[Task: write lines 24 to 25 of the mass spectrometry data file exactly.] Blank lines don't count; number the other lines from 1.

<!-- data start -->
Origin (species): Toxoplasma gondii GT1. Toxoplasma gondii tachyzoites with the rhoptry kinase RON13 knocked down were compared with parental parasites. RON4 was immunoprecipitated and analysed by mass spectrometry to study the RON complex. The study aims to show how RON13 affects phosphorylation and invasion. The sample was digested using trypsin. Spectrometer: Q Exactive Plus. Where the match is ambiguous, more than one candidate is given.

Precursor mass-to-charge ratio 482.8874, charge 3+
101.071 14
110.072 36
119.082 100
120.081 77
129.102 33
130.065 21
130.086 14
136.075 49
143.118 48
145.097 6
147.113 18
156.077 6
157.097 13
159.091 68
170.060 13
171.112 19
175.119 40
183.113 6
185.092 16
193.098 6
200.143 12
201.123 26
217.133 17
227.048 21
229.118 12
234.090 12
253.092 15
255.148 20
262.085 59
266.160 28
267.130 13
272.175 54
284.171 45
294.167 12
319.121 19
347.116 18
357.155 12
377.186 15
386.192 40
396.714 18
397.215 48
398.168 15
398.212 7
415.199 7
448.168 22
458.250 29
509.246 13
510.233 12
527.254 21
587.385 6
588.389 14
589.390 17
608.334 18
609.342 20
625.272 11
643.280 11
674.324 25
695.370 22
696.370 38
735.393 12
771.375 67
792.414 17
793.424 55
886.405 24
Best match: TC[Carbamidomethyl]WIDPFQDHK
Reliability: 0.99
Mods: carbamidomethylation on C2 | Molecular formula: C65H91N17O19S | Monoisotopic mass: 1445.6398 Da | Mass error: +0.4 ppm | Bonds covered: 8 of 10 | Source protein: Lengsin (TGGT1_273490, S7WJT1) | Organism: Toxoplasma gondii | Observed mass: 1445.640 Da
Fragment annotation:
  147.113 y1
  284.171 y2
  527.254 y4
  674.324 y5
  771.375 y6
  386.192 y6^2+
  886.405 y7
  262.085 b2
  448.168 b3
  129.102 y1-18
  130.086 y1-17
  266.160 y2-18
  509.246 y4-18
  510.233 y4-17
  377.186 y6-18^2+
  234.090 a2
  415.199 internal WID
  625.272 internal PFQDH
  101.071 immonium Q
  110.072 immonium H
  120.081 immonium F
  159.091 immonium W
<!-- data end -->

201.123 26
217.133 17